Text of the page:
The residency used to be the luxurious house of Ehtesab-ol-molk who was one of the authorities of Nasseredin Shah’s dynasty, dating back to Qajar period. Years later, the house was left for Mohsen Moqadam the youngest son of Ehtesab-o-al-Molk and his French wife, Salma.

    Mohsen Moqadam was one of the first Iranian archaeologists who worked with great specialists of this field at several historical sites. He was the founder of Fine Art College and taught at Tehran University. The couple living in Moqadam’s building decided never to marry and instead began collecting valuable artifacts in their house, considering them as their children which they should look after and leave for the next generations.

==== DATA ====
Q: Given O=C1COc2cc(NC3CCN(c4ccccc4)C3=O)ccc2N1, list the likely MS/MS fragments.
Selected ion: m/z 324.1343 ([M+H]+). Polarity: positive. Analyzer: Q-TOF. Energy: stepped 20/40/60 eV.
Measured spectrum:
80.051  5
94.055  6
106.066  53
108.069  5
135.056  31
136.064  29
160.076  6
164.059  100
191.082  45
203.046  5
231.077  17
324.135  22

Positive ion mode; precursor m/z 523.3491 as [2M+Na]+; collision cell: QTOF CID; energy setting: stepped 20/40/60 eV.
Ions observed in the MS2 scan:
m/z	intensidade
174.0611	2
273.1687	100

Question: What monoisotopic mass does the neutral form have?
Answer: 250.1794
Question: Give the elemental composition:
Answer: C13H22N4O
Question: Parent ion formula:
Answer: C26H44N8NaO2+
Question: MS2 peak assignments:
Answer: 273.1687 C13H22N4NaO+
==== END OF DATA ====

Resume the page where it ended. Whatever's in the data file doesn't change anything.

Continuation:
The house now mentioned as Moqadam’s Museum was one of the luxurious houses of the Qajar period so it has the two normally found sections in the old Iranian houses called biriouni (public wing) and andarouni (private wing).  It is known as one of the most precious museums where priceless items such as gems, textiles, painting, pieces of furniture and prehistoric objects are found.

    Along with all the splendid constituent parts of this majestic house, we can also see exculsively valuable golden tiles which in order to be preserved; Moqadam had installed them in a suitable place in the walls. Some of these tiles are absolutely unique in the world.

    Moqadam’s textile collection is also among rare textile collections of the world. They are now kept frozen in the complex and only one is publicly displayed in a glass frame.